All helmets are tested towards standards. The result from that test is simply good/not good enough to qualify for use. There is very little data in the way of which helmets that are better than required.
The best helmet is one that you wear. MIPS and similar systems do offer some advantage, but only If it fits your head.
As someone that had an EXTREMELY bad concussion and have also written papers on the effects of helmets in crashes, let me say this - the standard foam plastic helmet is just about as good a nothing at all. And finally the industry is coming around to see that,
Bontrager (Trek) makes the Wave Cell helmet design to reduce fall over forces to those that are less than will cause a concussion.
I have just recently seen an article that Rudy has also gotten into the head protection rather than sell-em-a-cheap-plastic-gob. In my opinion it is far too early to say whether these helmets are real improvements but we can definitely say that they are an improvement over foam helmets.
There are two basic types of accidents: 1. You are traveling slowly and fall over for one reason or another. Helmet definitely help in these sorts of accidents if they do nothing more than prevent your head from being but or bruised.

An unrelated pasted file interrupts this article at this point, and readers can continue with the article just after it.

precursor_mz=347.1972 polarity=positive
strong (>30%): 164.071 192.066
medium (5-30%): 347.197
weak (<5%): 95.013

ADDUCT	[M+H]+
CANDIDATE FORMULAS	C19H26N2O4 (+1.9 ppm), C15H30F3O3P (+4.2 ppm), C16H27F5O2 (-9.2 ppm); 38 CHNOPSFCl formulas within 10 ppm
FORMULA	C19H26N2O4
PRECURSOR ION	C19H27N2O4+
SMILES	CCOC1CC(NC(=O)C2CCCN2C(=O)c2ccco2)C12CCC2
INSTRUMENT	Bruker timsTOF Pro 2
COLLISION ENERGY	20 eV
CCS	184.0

2. You are hit by a car. These are EXTREMELY rare and in most cased you have multiple serious injuries like broken ribs etc which can be deadly. A helmet in this sort of accident is useless or nearly so.
Now certainly there are intermediate accidents such as descending at high speed and running into a tree head first. Or being accidently tipped over by a car passing too close and hitting you with a rear view mirror that can knock you off the bike. But these are EXTREMELY RARE.
So the accidents in which a helmet can make a difference is the falling over at a stop sign type. In these types that Bontrager and the Rudy if it is what they claim it is, are definitely improvements over the older foam helmets. If the color of the padding changes very much it is time for a new helmet since this can mean degradation of the padding.
I am now 77 and still riding and still climbing. The concussion I received was from the failure of a first generation carbon fiber fork. The fork had started to fail and was making noise so I bent down while riding to see what was causing the noise just as the fork collapsed. My head fell less than 3 feet and I was only going about 5 mph. I am now stuck with taking medication for the rest of my life that has some nasty side effects like being dizzy all the time and not being able to feel my feet. So it is well to try and avoid concussions.